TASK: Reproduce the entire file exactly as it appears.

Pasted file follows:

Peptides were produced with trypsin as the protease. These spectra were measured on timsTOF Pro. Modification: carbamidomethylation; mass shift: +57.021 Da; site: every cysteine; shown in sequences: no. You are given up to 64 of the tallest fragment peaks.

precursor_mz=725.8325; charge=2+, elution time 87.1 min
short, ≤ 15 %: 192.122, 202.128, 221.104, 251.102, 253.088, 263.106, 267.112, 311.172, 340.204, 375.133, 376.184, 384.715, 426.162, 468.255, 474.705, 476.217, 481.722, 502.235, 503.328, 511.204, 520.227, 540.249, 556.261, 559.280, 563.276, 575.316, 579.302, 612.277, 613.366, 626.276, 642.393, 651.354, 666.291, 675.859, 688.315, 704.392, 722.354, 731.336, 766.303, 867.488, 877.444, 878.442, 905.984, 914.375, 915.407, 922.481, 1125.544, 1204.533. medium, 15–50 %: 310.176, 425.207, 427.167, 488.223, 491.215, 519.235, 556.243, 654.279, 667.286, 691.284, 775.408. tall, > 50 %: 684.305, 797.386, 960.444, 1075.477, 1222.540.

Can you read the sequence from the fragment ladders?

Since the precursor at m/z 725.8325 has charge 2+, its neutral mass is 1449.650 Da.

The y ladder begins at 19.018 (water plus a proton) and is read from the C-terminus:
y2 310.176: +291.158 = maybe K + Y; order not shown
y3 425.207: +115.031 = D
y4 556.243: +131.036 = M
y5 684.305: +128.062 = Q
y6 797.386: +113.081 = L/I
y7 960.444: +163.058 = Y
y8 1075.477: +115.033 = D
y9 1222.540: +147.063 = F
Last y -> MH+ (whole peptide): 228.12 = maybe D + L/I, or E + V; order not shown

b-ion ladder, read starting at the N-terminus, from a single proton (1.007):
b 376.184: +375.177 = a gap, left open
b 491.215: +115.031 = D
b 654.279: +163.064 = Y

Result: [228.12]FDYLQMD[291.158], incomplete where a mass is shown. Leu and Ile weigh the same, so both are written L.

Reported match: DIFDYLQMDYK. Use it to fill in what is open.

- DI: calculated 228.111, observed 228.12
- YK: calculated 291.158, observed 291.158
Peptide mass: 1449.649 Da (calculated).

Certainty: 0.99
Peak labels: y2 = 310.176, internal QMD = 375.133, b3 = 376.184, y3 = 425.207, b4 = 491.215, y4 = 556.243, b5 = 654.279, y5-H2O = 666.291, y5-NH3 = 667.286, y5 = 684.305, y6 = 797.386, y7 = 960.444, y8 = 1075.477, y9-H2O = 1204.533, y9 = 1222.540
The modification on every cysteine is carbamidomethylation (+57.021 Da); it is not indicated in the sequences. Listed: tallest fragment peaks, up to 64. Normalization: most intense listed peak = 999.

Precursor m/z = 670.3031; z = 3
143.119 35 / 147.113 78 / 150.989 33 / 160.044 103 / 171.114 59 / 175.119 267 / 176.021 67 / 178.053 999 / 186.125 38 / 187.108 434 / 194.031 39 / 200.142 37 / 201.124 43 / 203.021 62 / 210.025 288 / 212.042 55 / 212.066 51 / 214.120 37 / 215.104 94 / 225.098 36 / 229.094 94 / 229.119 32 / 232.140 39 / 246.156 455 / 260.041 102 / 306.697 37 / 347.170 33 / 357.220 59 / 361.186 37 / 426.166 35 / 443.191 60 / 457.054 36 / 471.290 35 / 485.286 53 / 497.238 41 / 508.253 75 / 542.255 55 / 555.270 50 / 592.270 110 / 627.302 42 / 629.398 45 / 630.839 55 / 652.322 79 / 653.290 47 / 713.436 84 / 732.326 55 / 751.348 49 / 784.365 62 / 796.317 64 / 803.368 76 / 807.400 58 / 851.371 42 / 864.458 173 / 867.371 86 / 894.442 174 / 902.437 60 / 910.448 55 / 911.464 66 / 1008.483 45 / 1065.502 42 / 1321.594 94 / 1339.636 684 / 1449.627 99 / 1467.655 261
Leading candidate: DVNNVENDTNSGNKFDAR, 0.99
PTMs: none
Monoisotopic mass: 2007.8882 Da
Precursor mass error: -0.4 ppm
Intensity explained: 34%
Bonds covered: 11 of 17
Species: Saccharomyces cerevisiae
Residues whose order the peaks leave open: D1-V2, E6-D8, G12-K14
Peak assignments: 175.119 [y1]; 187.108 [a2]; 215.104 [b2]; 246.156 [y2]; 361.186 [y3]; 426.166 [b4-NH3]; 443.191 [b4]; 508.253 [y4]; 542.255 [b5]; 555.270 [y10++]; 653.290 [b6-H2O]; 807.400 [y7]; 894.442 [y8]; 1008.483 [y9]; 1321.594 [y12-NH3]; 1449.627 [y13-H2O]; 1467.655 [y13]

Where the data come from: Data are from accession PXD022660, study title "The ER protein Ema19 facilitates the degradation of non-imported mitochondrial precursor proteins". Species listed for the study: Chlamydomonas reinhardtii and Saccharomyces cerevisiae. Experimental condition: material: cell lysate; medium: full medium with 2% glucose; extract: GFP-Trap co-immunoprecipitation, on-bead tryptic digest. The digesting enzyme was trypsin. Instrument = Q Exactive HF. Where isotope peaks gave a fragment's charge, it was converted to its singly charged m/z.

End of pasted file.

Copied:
Peptides were produced with trypsin as the protease. These spectra were measured on timsTOF Pro. Modification: carbamidomethylation; mass shift: +57.021 Da; site: every cysteine; shown in sequences: no. You are given up to 64 of the tallest fragment peaks.

precursor_mz=725.8325; charge=2+, elution time 87.1 min
short, ≤ 15 %: 192.122, 202.128, 221.104, 251.102, 253.088, 263.106, 267.112, 311.172, 340.204, 375.133, 376.184, 384.715, 426.162, 468.255, 474.705, 476.217, 481.722, 502.235, 503.328, 511.204, 520.227, 540.249, 556.261, 559.280, 563.276, 575.316, 579.302, 612.277, 613.366, 626.276, 642.393, 651.354, 666.291, 675.859, 688.315, 704.392, 722.354, 731.336, 766.303, 867.488, 877.444, 878.442, 905.984, 914.375, 915.407, 922.481, 1125.544, 1204.533. medium, 15–50 %: 310.176, 425.207, 427.167, 488.223, 491.215, 519.235, 556.243, 654.279, 667.286, 691.284, 775.408. tall, > 50 %: 684.305, 797.386, 960.444, 1075.477, 1222.540.

Can you read the sequence from the fragment ladders?

Since the precursor at m/z 725.8325 has charge 2+, its neutral mass is 1449.650 Da.

The y ladder begins at 19.018 (water plus a proton) and is read from the C-terminus:
y2 310.176: +291.158 = maybe K + Y; order not shown
y3 425.207: +115.031 = D
y4 556.243: +131.036 = M
y5 684.305: +128.062 = Q
y6 797.386: +113.081 = L/I
y7 960.444: +163.058 = Y
y8 1075.477: +115.033 = D
y9 1222.540: +147.063 = F
Last y -> MH+ (whole peptide): 228.12 = maybe D + L/I, or E + V; order not shown

b-ion ladder, read starting at the N-terminus, from a single proton (1.007):
b 376.184: +375.177 = a gap, left open
b 491.215: +115.031 = D
b 654.279: +163.064 = Y

Result: [228.12]FDYLQMD[291.158], incomplete where a mass is shown. Leu and Ile weigh the same, so both are written L.

Reported match: DIFDYLQMDYK. Use it to fill in what is open.

- DI: calculated 228.111, observed 228.12
- YK: calculated 291.158, observed 291.158
Peptide mass: 1449.649 Da (calculated).

Certainty: 0.99
Peak labels: y2 = 310.176, internal QMD = 375.133, b3 = 376.184, y3 = 425.207, b4 = 491.215, y4 = 556.243, b5 = 654.279, y5-H2O = 666.291, y5-NH3 = 667.286, y5 = 684.305, y6 = 797.386, y7 = 960.444, y8 = 1075.477, y9-H2O = 1204.533, y9 = 1222.540
The modification on every cysteine is carbamidomethylation (+57.021 Da); it is not indicated in the sequences. Listed: tallest fragment peaks, up to 64. Normalization: most intense listed peak = 999.

Precursor m/z = 670.3031; z = 3
143.119 35 / 147.113 78 / 150.989 33 / 160.044 103 / 171.114 59 / 175.119 267 / 176.021 67 / 178.053 999 / 186.125 38 / 187.108 434 / 194.031 39 / 200.142 37 / 201.124 43 / 203.021 62 / 210.025 288 / 212.042 55 / 212.066 51 / 214.120 37 / 215.104 94 / 225.098 36 / 229.094 94 / 229.119 32 / 232.140 39 / 246.156 455 / 260.041 102 / 306.697 37 / 347.170 33 / 357.220 59 / 361.186 37 / 426.166 35 / 443.191 60 / 457.054 36 / 471.290 35 / 485.286 53 / 497.238 41 / 508.253 75 / 542.255 55 / 555.270 50 / 592.270 110 / 627.302 42 / 629.398 45 / 630.839 55 / 652.322 79 / 653.290 47 / 713.436 84 / 732.326 55 / 751.348 49 / 784.365 62 / 796.317 64 / 803.368 76 / 807.400 58 / 851.371 42 / 864.458 173 / 867.371 86 / 894.442 174 / 902.437 60 / 910.448 55 / 911.464 66 / 1008.483 45 / 1065.502 42 / 1321.594 94 / 1339.636 684 / 1449.627 99 / 1467.655 261
Leading candidate: DVNNVENDTNSGNKFDAR, 0.99
PTMs: none
Monoisotopic mass: 2007.8882 Da
Precursor mass error: -0.4 ppm
Intensity explained: 34%
Bonds covered: 11 of 17
Species: Saccharomyces cerevisiae
Residues whose order the peaks leave open: D1-V2, E6-D8, G12-K14
Peak assignments: 175.119 [y1]; 187.108 [a2]; 215.104 [b2]; 246.156 [y2]; 361.186 [y3]; 426.166 [b4-NH3]; 443.191 [b4]; 508.253 [y4]; 542.255 [b5]; 555.270 [y10++]; 653.290 [b6-H2O]; 807.400 [y7]; 894.442 [y8]; 1008.483 [y9]; 1321.594 [y12-NH3]; 1449.627 [y13-H2O]; 1467.655 [y13]

Where the data come from: Data are from accession PXD022660, study title "The ER protein Ema19 facilitates the degradation of non-imported mitochondrial precursor proteins". Species listed for the study: Chlamydomonas reinhardtii and Saccharomyces cerevisiae. Experimental condition: material: cell lysate; medium: full medium with 2% glucose; extract: GFP-Trap co-immunoprecipitation, on-bead tryptic digest. The digesting enzyme was trypsin. Instrument = Q Exactive HF. Where isotope peaks gave a fragment's charge, it was converted to its singly charged m/z.